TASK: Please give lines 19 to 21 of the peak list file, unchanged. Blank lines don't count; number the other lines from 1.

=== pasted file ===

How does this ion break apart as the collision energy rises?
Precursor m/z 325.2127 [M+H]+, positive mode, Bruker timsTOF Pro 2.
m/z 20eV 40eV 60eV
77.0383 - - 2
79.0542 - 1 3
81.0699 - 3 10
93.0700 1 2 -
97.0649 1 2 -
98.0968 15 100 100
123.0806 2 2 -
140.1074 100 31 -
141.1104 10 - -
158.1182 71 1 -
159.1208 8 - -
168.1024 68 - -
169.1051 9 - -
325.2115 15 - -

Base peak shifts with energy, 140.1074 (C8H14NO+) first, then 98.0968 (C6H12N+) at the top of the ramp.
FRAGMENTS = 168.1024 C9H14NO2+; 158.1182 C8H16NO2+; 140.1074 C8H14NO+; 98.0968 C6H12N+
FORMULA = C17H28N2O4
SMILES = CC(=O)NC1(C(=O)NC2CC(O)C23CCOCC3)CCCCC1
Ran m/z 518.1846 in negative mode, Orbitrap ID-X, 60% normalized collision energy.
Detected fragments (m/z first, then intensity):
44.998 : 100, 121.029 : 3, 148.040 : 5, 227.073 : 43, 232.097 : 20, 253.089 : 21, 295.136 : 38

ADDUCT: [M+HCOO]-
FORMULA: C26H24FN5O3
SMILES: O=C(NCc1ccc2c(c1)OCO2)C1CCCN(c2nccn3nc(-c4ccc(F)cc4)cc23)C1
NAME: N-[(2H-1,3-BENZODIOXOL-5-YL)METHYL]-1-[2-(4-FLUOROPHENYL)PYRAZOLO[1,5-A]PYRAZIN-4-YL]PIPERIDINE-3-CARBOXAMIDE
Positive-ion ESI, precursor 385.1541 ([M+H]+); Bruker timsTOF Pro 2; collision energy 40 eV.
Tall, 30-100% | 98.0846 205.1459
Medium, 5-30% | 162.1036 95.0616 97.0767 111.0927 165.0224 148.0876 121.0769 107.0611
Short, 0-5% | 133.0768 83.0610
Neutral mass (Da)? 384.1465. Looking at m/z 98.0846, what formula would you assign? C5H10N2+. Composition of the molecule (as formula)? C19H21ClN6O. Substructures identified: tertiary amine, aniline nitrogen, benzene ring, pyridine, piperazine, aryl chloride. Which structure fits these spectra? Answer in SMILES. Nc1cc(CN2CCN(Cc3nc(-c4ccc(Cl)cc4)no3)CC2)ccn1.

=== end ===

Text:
FRAGMENTS = 168.1024 C9H14NO2+; 158.1182 C8H16NO2+; 140.1074 C8H14NO+; 98.0968 C6H12N+
FORMULA = C17H28N2O4
SMILES = CC(=O)NC1(C(=O)NC2CC(O)C23CCOCC3)CCCCC1